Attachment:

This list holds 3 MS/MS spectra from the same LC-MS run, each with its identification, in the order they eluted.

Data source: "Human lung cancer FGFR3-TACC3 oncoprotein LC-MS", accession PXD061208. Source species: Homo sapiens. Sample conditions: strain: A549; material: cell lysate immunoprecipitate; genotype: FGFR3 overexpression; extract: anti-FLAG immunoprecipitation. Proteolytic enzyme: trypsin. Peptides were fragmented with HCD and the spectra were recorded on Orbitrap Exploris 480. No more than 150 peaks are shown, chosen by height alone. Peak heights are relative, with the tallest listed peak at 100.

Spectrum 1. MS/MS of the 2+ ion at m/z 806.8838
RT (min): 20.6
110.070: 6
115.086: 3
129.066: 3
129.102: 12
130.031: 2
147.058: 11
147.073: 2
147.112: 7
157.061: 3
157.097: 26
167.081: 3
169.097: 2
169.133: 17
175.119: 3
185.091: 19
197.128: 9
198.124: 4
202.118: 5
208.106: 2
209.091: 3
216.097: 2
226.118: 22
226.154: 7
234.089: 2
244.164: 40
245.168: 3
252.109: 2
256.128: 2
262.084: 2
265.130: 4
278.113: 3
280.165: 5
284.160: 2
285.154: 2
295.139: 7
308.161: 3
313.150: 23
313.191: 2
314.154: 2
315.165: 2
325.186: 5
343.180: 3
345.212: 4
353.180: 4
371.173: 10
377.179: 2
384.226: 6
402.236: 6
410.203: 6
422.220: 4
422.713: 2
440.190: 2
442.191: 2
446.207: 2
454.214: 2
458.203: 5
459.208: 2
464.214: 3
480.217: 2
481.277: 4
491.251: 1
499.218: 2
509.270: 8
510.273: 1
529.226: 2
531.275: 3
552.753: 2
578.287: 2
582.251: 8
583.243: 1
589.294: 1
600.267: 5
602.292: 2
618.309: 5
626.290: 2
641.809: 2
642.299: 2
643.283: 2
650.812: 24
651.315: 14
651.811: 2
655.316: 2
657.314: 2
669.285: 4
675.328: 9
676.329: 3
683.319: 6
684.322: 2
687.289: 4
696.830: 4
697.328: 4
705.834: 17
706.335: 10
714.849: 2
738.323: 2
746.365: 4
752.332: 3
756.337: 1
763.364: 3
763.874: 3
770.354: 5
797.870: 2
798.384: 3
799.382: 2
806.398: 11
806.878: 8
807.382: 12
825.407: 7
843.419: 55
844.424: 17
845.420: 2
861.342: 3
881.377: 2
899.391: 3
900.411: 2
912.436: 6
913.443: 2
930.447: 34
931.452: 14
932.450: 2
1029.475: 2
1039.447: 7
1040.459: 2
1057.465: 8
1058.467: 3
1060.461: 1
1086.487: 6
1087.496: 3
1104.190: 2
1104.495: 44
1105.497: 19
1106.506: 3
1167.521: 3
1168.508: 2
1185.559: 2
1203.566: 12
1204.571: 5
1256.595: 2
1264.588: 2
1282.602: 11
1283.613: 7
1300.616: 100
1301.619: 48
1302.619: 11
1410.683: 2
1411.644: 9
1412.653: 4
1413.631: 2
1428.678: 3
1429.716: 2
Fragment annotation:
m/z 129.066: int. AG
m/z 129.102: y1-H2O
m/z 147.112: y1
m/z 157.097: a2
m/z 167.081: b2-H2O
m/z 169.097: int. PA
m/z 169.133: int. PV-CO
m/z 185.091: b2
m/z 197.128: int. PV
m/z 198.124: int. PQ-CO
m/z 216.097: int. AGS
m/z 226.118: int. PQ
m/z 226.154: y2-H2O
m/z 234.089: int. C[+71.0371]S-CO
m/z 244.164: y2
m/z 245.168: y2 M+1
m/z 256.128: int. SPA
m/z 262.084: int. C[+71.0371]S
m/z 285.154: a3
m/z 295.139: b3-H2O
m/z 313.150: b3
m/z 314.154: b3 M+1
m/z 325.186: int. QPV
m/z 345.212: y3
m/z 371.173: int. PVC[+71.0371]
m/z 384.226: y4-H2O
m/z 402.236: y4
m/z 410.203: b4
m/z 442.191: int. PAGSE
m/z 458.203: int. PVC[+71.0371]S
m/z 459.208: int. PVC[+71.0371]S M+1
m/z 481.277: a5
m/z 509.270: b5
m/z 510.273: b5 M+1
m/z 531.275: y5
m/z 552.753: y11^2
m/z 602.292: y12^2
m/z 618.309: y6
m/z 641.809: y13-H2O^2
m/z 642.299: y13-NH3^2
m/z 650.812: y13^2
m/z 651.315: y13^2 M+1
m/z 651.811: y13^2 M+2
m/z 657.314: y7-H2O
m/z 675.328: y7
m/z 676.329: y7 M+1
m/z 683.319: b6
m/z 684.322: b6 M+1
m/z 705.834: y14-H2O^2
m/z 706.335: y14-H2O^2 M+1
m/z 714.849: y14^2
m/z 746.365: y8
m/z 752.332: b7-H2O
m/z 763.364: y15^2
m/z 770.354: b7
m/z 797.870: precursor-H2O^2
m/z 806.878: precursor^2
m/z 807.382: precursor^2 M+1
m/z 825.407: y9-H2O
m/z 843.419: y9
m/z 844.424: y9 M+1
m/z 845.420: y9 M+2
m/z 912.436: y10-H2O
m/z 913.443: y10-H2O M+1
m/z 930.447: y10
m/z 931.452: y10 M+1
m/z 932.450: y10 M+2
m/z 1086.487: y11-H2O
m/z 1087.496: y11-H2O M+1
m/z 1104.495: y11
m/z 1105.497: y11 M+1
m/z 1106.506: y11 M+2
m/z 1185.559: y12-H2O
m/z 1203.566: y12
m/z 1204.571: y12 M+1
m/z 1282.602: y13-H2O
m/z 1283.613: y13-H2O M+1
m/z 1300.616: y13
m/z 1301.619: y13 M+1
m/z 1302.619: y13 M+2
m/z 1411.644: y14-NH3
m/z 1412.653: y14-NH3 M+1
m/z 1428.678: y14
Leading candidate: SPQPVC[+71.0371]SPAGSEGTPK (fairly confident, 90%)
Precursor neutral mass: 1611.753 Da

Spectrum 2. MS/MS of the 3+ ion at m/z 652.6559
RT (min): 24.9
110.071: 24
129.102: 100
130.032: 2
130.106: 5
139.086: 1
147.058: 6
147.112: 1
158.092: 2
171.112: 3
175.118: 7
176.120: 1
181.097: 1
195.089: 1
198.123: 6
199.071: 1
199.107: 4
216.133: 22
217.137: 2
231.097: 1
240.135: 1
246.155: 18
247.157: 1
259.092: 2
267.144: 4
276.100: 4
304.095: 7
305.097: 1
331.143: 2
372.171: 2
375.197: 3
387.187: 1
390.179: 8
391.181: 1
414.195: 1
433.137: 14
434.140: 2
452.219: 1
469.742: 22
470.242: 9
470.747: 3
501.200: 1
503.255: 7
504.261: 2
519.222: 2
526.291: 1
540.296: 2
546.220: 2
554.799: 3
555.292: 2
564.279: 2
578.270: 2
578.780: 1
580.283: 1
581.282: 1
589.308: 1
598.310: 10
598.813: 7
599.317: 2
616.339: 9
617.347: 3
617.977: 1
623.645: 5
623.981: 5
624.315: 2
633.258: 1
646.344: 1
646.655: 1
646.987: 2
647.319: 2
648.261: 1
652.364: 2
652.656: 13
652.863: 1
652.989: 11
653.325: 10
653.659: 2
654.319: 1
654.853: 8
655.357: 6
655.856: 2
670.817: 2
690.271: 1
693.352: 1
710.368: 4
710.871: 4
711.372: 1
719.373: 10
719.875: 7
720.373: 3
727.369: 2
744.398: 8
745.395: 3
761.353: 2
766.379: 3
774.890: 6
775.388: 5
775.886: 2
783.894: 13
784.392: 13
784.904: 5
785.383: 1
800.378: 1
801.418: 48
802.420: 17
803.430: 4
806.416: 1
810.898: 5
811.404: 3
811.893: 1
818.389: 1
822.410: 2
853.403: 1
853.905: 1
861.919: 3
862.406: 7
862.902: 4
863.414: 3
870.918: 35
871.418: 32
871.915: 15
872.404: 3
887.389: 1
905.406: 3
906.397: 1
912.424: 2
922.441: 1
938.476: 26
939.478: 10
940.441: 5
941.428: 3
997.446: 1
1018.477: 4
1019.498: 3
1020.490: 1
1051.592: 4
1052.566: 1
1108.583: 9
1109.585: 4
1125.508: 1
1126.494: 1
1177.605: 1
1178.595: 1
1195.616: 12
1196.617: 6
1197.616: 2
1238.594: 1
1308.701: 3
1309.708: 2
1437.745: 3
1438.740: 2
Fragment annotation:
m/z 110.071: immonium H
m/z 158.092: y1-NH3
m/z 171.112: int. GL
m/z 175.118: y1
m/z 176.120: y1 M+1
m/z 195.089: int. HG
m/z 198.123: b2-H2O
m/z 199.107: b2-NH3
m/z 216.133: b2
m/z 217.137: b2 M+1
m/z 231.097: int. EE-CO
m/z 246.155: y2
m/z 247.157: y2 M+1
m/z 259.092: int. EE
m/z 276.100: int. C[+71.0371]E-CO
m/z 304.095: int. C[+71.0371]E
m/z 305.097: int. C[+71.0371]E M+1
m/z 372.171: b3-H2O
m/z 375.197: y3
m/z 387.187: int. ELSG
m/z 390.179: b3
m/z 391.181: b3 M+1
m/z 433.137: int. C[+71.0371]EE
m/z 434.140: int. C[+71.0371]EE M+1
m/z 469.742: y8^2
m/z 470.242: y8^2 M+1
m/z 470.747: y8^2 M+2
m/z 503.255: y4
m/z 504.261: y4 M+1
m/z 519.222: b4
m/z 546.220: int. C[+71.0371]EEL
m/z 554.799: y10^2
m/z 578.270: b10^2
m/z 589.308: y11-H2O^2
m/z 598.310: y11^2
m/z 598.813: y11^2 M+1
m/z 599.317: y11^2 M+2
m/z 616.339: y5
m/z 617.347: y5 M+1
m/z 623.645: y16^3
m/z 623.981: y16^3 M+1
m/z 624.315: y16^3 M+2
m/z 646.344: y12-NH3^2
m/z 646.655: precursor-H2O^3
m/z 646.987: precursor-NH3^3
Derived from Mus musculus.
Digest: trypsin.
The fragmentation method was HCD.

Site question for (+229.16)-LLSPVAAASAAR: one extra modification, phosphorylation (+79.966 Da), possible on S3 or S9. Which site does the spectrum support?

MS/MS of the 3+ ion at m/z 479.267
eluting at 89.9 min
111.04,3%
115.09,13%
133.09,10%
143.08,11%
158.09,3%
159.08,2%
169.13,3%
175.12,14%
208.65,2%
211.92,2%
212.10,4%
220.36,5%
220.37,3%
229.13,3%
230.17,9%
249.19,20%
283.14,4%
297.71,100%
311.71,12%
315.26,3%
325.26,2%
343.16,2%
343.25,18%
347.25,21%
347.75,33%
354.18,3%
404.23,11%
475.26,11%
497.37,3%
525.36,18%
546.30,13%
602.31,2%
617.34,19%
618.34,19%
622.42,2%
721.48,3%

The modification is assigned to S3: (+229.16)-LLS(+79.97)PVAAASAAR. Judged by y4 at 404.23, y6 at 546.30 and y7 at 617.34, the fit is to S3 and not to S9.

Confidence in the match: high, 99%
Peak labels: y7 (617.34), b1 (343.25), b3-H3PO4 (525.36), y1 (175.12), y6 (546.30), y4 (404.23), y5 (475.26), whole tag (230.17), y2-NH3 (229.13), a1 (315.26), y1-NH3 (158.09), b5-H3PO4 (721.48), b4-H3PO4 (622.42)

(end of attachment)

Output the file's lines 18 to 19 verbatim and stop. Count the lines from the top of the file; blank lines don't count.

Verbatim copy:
175.119: 3
185.091: 19